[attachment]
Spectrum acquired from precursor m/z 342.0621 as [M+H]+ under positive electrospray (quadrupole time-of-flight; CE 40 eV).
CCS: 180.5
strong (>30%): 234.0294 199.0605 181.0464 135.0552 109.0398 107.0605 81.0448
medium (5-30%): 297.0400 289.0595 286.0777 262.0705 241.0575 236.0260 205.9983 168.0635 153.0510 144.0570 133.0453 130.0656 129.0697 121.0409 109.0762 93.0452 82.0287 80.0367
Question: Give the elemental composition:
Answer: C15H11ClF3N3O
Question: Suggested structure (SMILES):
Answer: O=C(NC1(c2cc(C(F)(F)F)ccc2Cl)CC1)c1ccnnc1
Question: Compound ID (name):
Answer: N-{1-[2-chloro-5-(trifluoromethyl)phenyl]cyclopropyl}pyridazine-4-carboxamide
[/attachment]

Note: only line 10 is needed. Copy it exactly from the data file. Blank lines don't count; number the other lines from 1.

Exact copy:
Answer: N-{1-[2-chloro-5-(trifluoromethyl)phenyl]cyclopropyl}pyridazine-4-carboxamide